There is another reason I love my Mom. She is one of the strongest women I have ever met. My mom has Type 1 diabetes. She learned she had the disease when she was 18 years old. She lost her first child because of complications with the disease. She has had 2 retinal detachments, and she lives with the constant fear that diabetes may one day take her eyesight, or tragically even her life. It is difficult for me to even write about it. But my mom doesn't let it bring her down. Sure she has really bad days, just like any of us, but mostly she is determined to make the best of what she has been given. She is constantly researching the newest treatments for diabetes, even attempting a pancreatic transplant in the hopes of curing the disease (Sadly, the organ was rejected). She is very disciplined about what she eats, she exercises to ensure that her blood sugars are easier to control, and she is using her retirement years to see all of the things and places that she can. She has gone to Europe, DC, NYC, and Hawaii. She has convinced Dad start working out (he's already lost 5 lbs), giving him the chance to live a healthier life. And my mom loves my children fully and unconditionally. She even drives down to my home twice a month to watch the kids while Katie goes to work.
Sunday, March 7, 2010
Saturday, March 6, 2010
It's a Felt Z85 and it is so sweet. Over the past year, I have really gotten into road biking. I had been a novice mountain biker when I lived in North Carolina, but the closest, decent mountain biking trail is about an hour away. With a road bike, I just strap on the gear and go. When the weather cooperates, I try to ride a bike to work. It really isn't that far (5.37 miles according to g-maps-pedometer, but who is counting). I have been taking the kids on a ride in their little trailer after work. And whenever time allows, and Katie is really good about giving me the time (I love you, Katie. Thank you!) I go for a good 15-30 mile bike ride. For the past year, I had been doing this on a mid-80's Peugout (Black Beauty) that Matt Brooks had given to me in NC, when he was moving to Hawaii. The bike was old, but still functioned alright. But with greater use, the bike really started to develop some nagging problems: broken derailleur, cable problems, and this terrible creaking noise in the stem when I really started pushing hard. All of these are repairable problems, but at what cost (definitely more than the bike is worth). I was also more than little envious of some of the new technology that has come about in biking in the 25 years since my bike was made. The Peugout has a steel frame, the shifters are located on the down tube and it has just regular old pedals. So I started doing some research (I will spare you the details and grandeur of some of the bikes I was looking at) and came up with the Z85. Felt is far from the best known bike maker, but in the end I believe that is to my benefit. On this particular bike, I have an aluminum frame with carbon fork and stays, it comes with Shimano 105 drivetrain (compared to the Sora or Tiagra of similarly priced bikes), and I was able to purchase a cateye computer, speedplay pedals, and road shoes, for less than some people pay for an inferior product. (To Felt representatives: royalties can be sent yours truly. You're welcome.) Now all of this did require a significant investment on my part. I decided to forgo any Christmas gifts in favor of cashola and, sadly, I was forced to trade-in my mountain bike (Altogether now, "Aaaahh.), but I had not ridden it in 2 years except for when the Peugout was on the mend. But look look at what I got for it (seriously scroll back up the page and look at my bike!). Full disclosure: I haven't even been able to ride this bike outside of the shop yet, but the weather is improving and one day soon, it will be ridden, oh yes, it will be ridden.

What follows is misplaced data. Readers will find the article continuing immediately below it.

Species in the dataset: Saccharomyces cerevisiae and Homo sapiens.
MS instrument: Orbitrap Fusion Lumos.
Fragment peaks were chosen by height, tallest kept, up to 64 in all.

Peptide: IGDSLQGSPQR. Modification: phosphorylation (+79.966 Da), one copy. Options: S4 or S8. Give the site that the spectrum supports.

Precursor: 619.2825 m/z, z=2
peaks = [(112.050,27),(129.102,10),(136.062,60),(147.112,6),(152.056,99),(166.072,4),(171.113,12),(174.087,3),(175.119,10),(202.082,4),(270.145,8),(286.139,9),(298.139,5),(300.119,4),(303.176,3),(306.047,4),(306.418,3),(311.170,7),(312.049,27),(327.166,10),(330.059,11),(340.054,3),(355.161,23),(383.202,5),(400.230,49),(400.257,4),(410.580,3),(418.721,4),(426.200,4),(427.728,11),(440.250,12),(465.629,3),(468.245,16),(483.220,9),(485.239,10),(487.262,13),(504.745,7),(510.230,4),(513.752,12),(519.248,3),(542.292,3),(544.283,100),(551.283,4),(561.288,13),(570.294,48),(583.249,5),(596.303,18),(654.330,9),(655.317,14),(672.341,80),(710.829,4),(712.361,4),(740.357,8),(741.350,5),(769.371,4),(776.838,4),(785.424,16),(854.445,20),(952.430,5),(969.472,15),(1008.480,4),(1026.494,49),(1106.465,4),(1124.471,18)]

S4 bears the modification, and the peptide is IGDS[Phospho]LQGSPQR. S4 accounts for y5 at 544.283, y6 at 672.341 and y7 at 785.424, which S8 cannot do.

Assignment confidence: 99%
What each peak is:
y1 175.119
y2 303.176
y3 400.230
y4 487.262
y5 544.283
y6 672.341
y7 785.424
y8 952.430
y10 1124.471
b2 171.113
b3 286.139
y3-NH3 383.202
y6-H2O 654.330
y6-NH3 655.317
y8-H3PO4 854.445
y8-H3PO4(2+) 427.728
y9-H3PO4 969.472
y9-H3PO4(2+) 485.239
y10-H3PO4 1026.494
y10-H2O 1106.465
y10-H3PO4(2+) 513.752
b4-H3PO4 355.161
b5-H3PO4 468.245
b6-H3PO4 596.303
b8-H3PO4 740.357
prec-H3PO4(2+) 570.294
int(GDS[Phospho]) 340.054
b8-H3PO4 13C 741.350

I have been planning on a 46 mile ride for the local Lions club chapter in May (this ride is preceeded by a 10K the day before)and in June, if all works out with work, I will be riding 175 miles in a single weekend. I am still keeping the Peugout for rides to work (who would bring their new baby to work?) and rides with a trailer attached, plus I never know if Matt Brooks will show up wanting his bike back.
Now, I know all of you would enjoy showering our new baby with gifts and I would encourage you to do so. Good gift ideas include: cloth diapers for wiping her down after a good ride, chain lube (it's like diaper cream for bikes), and maybe a nice soft blankie in case she gets cold.
Friday, March 5, 2010
I went downstairs, Katie was already out for her run (She claims to not being a runner, but she never misses a run. I think she is starting to like it.) I stretched slowly and before I was done, Katie was home. We went upstairs and did our ab workout together.